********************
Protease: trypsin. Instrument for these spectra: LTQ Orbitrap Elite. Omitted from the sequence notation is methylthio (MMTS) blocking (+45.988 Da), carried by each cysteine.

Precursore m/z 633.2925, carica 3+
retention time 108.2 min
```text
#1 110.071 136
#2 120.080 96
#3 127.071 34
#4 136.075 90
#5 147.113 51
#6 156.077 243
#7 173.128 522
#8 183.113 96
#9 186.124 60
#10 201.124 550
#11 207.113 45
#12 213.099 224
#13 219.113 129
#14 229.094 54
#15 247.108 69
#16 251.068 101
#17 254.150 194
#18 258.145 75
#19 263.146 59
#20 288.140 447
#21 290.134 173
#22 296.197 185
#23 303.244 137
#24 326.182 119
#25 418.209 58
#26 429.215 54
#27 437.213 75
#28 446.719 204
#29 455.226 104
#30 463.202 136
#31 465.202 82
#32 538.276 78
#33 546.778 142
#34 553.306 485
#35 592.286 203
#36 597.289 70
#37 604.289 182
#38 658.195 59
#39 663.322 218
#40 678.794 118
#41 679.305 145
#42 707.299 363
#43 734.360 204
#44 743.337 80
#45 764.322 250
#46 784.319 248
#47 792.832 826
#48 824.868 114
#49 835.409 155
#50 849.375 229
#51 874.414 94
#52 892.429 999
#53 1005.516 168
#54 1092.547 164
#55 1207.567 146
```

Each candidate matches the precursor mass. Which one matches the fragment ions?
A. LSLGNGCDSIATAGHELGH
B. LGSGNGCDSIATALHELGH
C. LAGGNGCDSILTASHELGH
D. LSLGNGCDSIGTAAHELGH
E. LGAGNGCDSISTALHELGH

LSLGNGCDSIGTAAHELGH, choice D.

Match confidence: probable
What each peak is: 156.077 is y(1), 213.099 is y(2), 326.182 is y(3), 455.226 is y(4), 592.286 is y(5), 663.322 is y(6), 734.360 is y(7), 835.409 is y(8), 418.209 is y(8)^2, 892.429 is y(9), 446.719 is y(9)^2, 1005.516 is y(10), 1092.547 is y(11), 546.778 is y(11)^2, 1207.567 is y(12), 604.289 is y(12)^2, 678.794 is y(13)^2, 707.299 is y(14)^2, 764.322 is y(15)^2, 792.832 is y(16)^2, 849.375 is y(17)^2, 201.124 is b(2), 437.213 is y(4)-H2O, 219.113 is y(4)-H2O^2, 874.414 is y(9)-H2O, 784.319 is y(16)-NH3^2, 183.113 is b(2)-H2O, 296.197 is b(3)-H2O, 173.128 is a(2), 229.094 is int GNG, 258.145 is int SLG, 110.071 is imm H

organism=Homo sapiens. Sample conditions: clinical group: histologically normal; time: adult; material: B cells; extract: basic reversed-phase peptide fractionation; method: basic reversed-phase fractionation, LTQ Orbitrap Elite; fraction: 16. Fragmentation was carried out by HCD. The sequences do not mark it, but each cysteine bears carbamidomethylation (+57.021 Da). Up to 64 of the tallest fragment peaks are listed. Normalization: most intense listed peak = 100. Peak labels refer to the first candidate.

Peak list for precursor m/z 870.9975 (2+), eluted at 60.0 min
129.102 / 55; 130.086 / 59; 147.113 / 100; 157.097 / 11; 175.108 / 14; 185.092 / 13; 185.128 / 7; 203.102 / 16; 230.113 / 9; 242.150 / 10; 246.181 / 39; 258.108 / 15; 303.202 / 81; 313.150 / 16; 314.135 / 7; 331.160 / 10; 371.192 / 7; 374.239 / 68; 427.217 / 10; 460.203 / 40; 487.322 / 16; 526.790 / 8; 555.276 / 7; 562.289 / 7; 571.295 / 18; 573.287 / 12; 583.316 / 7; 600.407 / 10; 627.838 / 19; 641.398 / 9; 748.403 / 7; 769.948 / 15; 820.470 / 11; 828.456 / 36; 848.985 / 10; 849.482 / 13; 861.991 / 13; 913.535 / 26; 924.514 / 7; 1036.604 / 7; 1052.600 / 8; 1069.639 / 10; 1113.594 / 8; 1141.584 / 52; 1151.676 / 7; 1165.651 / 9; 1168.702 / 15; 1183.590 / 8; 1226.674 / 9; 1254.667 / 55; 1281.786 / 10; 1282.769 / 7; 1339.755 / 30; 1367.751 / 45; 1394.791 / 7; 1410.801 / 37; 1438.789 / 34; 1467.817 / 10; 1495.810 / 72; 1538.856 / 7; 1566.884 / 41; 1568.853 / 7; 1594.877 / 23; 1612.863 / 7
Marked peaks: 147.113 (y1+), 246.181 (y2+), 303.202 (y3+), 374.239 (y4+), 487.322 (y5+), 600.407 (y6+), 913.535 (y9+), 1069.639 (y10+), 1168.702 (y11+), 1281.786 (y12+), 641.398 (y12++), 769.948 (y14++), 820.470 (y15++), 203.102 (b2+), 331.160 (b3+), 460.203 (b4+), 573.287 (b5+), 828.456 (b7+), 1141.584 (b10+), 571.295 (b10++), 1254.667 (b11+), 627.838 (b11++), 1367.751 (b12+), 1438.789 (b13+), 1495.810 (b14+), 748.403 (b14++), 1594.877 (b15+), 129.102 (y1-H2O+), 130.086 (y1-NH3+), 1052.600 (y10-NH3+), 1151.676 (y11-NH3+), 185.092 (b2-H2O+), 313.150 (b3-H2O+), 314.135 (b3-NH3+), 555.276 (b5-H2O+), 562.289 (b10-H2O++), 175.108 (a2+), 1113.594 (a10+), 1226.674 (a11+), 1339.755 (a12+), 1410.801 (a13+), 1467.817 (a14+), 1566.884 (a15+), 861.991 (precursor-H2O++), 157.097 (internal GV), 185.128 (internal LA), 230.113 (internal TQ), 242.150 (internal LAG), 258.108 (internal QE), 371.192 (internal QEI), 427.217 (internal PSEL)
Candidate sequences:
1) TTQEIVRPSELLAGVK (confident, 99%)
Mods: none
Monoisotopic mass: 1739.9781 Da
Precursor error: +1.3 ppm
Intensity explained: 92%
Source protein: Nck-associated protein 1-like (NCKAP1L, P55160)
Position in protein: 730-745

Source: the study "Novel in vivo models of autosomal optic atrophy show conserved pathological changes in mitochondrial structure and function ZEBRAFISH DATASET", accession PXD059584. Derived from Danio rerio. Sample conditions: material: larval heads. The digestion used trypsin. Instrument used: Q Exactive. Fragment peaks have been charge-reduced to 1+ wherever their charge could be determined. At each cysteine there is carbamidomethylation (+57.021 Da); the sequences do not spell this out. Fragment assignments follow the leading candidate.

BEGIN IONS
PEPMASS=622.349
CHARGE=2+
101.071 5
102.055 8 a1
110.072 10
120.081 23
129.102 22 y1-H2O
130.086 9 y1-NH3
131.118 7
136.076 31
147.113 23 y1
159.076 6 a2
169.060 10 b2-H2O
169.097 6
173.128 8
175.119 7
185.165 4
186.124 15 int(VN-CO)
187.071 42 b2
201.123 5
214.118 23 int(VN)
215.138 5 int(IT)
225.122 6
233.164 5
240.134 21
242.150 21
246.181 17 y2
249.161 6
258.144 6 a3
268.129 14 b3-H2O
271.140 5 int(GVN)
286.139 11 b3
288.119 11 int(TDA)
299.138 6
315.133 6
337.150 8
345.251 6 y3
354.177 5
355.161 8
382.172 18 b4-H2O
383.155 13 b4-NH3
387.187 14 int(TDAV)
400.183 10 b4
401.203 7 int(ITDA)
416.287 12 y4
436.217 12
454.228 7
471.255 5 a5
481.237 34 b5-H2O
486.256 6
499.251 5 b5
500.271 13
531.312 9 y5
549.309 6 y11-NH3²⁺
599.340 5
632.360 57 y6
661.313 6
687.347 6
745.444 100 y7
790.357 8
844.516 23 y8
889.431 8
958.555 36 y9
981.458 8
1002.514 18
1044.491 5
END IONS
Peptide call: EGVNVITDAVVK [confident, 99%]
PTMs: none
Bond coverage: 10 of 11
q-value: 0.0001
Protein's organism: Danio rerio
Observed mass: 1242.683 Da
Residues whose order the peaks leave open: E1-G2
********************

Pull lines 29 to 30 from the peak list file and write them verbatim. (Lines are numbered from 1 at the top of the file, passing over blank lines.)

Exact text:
#25 418.209 58
#26 429.215 54